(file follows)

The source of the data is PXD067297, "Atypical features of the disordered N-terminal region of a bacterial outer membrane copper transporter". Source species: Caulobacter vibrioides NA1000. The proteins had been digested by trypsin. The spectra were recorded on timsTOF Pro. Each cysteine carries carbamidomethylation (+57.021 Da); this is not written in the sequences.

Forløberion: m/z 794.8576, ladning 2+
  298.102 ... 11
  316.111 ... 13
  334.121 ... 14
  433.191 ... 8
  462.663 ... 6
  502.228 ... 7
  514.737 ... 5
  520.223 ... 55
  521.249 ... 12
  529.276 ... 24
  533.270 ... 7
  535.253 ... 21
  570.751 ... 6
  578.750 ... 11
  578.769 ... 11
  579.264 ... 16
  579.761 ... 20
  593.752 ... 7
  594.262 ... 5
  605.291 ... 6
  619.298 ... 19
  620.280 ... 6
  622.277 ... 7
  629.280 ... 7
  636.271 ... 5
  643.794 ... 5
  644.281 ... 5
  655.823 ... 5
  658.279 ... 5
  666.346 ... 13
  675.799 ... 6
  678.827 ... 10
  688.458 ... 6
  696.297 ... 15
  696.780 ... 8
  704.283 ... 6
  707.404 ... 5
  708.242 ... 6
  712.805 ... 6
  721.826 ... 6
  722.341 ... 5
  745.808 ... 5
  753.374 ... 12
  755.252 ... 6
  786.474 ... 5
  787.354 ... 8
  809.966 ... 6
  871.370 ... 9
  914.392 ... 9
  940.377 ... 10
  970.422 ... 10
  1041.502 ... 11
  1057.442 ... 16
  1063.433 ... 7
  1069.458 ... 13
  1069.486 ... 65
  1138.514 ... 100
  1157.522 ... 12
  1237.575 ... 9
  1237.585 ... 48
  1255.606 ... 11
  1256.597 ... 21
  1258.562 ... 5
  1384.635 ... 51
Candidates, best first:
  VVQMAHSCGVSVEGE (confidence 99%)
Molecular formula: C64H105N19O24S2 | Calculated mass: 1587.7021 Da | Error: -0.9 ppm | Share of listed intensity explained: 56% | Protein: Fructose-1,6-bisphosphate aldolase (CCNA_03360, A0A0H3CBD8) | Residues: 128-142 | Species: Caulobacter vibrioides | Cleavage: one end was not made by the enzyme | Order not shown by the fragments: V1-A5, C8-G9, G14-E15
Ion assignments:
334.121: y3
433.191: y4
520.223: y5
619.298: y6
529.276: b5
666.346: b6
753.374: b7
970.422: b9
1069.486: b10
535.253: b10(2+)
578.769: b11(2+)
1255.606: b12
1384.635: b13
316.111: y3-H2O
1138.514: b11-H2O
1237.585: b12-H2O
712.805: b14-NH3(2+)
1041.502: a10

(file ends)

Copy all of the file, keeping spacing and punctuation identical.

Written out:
The source of the data is PXD067297, "Atypical features of the disordered N-terminal region of a bacterial outer membrane copper transporter". Source species: Caulobacter vibrioides NA1000. The proteins had been digested by trypsin. The spectra were recorded on timsTOF Pro. Each cysteine carries carbamidomethylation (+57.021 Da); this is not written in the sequences.

Forløberion: m/z 794.8576, ladning 2+
  298.102 ... 11
  316.111 ... 13
  334.121 ... 14
  433.191 ... 8
  462.663 ... 6
  502.228 ... 7
  514.737 ... 5
  520.223 ... 55
  521.249 ... 12
  529.276 ... 24
  533.270 ... 7
  535.253 ... 21
  570.751 ... 6
  578.750 ... 11
  578.769 ... 11
  579.264 ... 16
  579.761 ... 20
  593.752 ... 7
  594.262 ... 5
  605.291 ... 6
  619.298 ... 19
  620.280 ... 6
  622.277 ... 7
  629.280 ... 7
  636.271 ... 5
  643.794 ... 5
  644.281 ... 5
  655.823 ... 5
  658.279 ... 5
  666.346 ... 13
  675.799 ... 6
  678.827 ... 10
  688.458 ... 6
  696.297 ... 15
  696.780 ... 8
  704.283 ... 6
  707.404 ... 5
  708.242 ... 6
  712.805 ... 6
  721.826 ... 6
  722.341 ... 5
  745.808 ... 5
  753.374 ... 12
  755.252 ... 6
  786.474 ... 5
  787.354 ... 8
  809.966 ... 6
  871.370 ... 9
  914.392 ... 9
  940.377 ... 10
  970.422 ... 10
  1041.502 ... 11
  1057.442 ... 16
  1063.433 ... 7
  1069.458 ... 13
  1069.486 ... 65
  1138.514 ... 100
  1157.522 ... 12
  1237.575 ... 9
  1237.585 ... 48
  1255.606 ... 11
  1256.597 ... 21
  1258.562 ... 5
  1384.635 ... 51
Candidates, best first:
  VVQMAHSCGVSVEGE (confidence 99%)
Molecular formula: C64H105N19O24S2 | Calculated mass: 1587.7021 Da | Error: -0.9 ppm | Share of listed intensity explained: 56% | Protein: Fructose-1,6-bisphosphate aldolase (CCNA_03360, A0A0H3CBD8) | Residues: 128-142 | Species: Caulobacter vibrioides | Cleavage: one end was not made by the enzyme | Order not shown by the fragments: V1-A5, C8-G9, G14-E15
Ion assignments:
334.121: y3
433.191: y4
520.223: y5
619.298: y6
529.276: b5
666.346: b6
753.374: b7
970.422: b9
1069.486: b10
535.253: b10(2+)
578.769: b11(2+)
1255.606: b12
1384.635: b13
316.111: y3-H2O
1138.514: b11-H2O
1237.585: b12-H2O
712.805: b14-NH3(2+)
1041.502: a10